The time known as the Space Race was one of hostile and friendly competition which would take technology to greater heights in shorter time than ever before in the course of human history."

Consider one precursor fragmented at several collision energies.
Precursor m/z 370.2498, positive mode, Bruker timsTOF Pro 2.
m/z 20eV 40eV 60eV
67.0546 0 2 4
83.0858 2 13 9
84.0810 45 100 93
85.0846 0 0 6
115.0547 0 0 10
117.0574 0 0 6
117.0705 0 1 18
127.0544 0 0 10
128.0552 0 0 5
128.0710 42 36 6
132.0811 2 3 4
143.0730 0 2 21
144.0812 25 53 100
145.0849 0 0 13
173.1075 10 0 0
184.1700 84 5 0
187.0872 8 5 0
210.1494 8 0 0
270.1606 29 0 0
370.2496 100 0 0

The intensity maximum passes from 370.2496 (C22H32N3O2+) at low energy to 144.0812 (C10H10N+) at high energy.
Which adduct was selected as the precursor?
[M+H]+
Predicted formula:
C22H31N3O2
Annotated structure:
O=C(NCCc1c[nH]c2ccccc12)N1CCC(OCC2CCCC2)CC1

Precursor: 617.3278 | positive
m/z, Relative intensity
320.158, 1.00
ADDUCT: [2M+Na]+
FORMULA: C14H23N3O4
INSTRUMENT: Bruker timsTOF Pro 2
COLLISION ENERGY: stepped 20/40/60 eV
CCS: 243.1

Since the beginning of time, man has been fascinated with the stars and sky. From the time the first man took his first step on the moon, space exploration has been growing and expanding. More and more people are coming up with new ways on how to study the universe. Hence, the more time spent on studying the sky, the more that we will obviously know. So, it would be safe to say that now is a great time to continue the exploration of space. The 1990’s contributed to the study of space with new technology, intelligent astronauts, and future ideas. During the 1990’s new technology and space crafts were introduced. There have been numerous space launches throughout this decade that made great impacts on the exploration of space. For example, “On June 26, 1995, the Space Shuttle Atlantis embarked on a rendezvous with Russian space station Mir during a ten day mission on STS-71” (Shipman 65). Cosmonauts were transferred to and from Atlantis, and Astronaut Norman Thagard was returned from Mir, having arrived on Soyuz-TM 21, and made a new American space endurance record of 115 days. This was huge for the astronomical community because of the increase in the length of space voyages. Also, “On December 7, 1995, the Galileo spacecraft arrived at Jupiter, performing an orbit while dropping a probe into the atmosphere, and put a satellite into orbit, which will spent the next two years orbiting the planet” (Shipman 72). This was important because it spent a significant amount of time researching the atmosphere and celestial bodies. It was able to make numerous observations during this time. Lastly, “NASA launched the first in the Discovery series of spacecraft, the Near-Earth Asteroid Rendezvous (NEAR) spacecraft, aboard a Delta II-7925-8 rocket on February 17, 1996” (Shipman 85). This rocket explored the asteroids nearest the earth and discovered many interesting facts regarding them. However, this couldn’t all be accomplished without the help of many talented people. Many astronauts contributed to space exploration. Since there are numerous people that offered their talents to the program, it would be arduous to mention them all. Thus, only four important examples will be given of people that work for the space program. The first is James P. Bagian. James is a member of the Aerospace Medicine Association, the American Society of Mechanical Engineers, and the Society of NASA Flight Surgeons. He worked as a flight surgeon and medical officer at Lyndon B. Johnson Space Center, a NASA astronaut, and an Astronaut Office Coordinator. Under this title, he planned emergency medical and rescue support for the first six shuttle flights. He has spent a total of 337 hours in space and served on the Crew of STS-40 Spacelab Life Sciences, which is the first dedicated life sciences mission. (Jasani 113). Another famous astronaut is Tamara E. Jenigan. She participated in the American Astronomical Association. Even though her experience isn’t as vast as James, she still contributed in her own way. She served as a research scientist in the Theoretical Studies Branch and performed software verification and spacecraft communication. She was the Deputy Chief of Astronaut Office and Assistant for the Station to the Chief of the Astronaut Office. She also embarked on many space flights on the Space Shuttle Colombia and the S.S. Endeavour. (Jasani 234). Phillippe Perin, another NASA astronaut of the 1990’s, did many exciting things as well. He participated in 26 combat missions, and completed more than 2500 flying hours in space. He had technical duties in the Astronaut Office Spacecraft Systems/Operations Branch. And, on top of all of this, he was a mission specialist. (Jasani 265). The last astronaut mentioned is